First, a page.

Teen pregnancies and teen births have been on the decline in America for more than a decade. The National Campaign to Prevent Teen Pregnancy reports that, since its peak in 1991, the teen birthrate has dropped by one-third, and the teen pregnancy rate has decreased about 28 percent since its 1990 peak. But there are pockets, such as Maryland's Washington County, where the teen birthrate is still high, reminding us that the campaign is not over.
The latest state data show that 48.6 out of 1,000 females ages 15 to 19 gave birth in Washington County in 2004, compared with 41.2 nationally and 32.3 statewide. Baltimore still tops the state, with a rate of 68.2, but the city's rate is generally at a historic low. Washington County's struggle reinforces the fact that teen pregnancies and births are not just inner-city problems.
As documented by The Sun's Joanna Daemmrich, the reasons why the teen birthrate remains so high in that part of Western Maryland are complicated, including a social norm of early parenthood among many families, low expectations that young women will pursue an education beyond high school and resistance to abortion or adoption. But as one of the young mothers lamented: "My life has changed a lot. You shouldn't be having babies in your teens. I mean it."
The county is trying to bring the rate down, but its efforts may need to be more targeted and coordinated. In the past five years, county school officials have raised academic standards and the high school graduation rate, while also offering more opportunities for pregnant teens and teen moms to get a diploma. A task force is rightly pushing for more sex education in high schools than the state requires. Studies show that if young parents can graduate from high school, get married or wait until they are at least 20 to have a baby, then the chances that their child will grow up in poverty are less than 10 percent, compared with nearly 65 percent if they don't.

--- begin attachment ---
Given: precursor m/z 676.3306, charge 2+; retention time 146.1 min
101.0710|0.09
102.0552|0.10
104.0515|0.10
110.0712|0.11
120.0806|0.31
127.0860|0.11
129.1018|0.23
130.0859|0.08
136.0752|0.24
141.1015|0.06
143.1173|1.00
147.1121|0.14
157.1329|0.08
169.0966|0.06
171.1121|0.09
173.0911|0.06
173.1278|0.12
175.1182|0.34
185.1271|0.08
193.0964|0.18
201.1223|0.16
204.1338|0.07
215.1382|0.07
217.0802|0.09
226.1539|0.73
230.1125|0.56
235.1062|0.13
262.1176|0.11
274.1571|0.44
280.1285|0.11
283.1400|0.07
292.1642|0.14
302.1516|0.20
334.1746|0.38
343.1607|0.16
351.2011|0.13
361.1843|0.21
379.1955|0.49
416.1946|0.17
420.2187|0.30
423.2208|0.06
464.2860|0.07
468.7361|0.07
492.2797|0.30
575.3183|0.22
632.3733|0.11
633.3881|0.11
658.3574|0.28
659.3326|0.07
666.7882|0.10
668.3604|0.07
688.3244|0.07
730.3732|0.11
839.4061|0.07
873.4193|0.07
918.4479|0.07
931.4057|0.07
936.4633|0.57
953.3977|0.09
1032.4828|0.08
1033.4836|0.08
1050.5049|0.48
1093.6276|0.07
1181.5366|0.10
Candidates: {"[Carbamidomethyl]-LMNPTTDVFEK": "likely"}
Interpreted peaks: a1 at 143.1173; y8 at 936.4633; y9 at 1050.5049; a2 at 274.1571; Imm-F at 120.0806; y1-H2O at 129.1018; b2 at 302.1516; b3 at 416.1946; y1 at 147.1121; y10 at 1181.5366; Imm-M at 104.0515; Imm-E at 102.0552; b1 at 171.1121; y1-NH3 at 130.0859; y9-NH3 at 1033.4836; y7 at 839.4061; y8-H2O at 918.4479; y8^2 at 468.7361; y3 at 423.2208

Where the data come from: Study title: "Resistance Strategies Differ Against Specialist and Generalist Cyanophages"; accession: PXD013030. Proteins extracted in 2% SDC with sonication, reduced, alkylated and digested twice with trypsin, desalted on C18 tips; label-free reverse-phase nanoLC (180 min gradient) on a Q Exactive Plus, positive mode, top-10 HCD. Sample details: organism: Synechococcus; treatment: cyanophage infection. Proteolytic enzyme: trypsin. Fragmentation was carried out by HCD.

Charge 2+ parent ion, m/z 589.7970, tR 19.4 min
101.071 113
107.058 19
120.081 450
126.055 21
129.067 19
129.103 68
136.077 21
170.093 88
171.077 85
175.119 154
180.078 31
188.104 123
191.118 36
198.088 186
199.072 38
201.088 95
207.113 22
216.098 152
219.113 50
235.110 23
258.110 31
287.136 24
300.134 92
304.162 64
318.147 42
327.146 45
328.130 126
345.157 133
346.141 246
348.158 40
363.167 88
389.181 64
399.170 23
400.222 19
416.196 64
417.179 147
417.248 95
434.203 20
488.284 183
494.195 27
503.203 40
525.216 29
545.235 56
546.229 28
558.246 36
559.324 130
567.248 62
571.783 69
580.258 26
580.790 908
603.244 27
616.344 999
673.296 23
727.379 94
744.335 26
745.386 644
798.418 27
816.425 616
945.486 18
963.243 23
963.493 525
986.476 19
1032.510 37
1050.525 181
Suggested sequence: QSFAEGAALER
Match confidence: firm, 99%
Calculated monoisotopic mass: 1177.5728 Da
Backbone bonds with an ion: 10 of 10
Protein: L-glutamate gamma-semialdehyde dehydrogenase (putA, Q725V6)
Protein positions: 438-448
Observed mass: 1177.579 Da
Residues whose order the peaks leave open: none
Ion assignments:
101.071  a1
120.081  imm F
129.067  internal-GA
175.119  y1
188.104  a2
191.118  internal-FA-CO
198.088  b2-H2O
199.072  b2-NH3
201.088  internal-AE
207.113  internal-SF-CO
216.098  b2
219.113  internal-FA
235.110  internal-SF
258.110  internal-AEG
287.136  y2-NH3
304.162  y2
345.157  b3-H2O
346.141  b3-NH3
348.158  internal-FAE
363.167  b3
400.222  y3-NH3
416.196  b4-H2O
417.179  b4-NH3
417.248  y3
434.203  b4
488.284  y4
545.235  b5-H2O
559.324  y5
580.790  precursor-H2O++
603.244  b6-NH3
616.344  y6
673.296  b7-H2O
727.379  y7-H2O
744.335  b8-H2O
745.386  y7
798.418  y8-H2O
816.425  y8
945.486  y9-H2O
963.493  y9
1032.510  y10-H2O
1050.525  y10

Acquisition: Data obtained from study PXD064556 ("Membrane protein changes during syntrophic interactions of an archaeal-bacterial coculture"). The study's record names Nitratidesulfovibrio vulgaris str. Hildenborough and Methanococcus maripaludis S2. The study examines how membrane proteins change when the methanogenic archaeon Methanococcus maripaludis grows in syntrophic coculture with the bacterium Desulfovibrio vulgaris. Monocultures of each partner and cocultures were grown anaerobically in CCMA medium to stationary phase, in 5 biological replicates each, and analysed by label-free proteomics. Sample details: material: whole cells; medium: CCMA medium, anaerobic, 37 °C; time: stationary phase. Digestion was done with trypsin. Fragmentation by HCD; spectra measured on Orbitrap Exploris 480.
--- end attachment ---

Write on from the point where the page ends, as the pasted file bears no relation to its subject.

Schools and community agencies should also work to give teenagers a broader view of possible life choices. Researchers have found that some of the most effective pregnancy-prevention programs for teens take a comprehensive approach, including mentoring, an emphasis on job skills, voluntary community service and reproductive health. Programs that focus on relationships and help teens confront difficult situations - such as pressure to have sex or not to use contraception - through interactive role-playing and similar exercises are also considered more effective than those in which teens are asked to listen passively.
It's certainly worth celebrating the fact that fewer teens are getting pregnant and having kids, but areas such as Washington County illustrate why this is still a work in progress.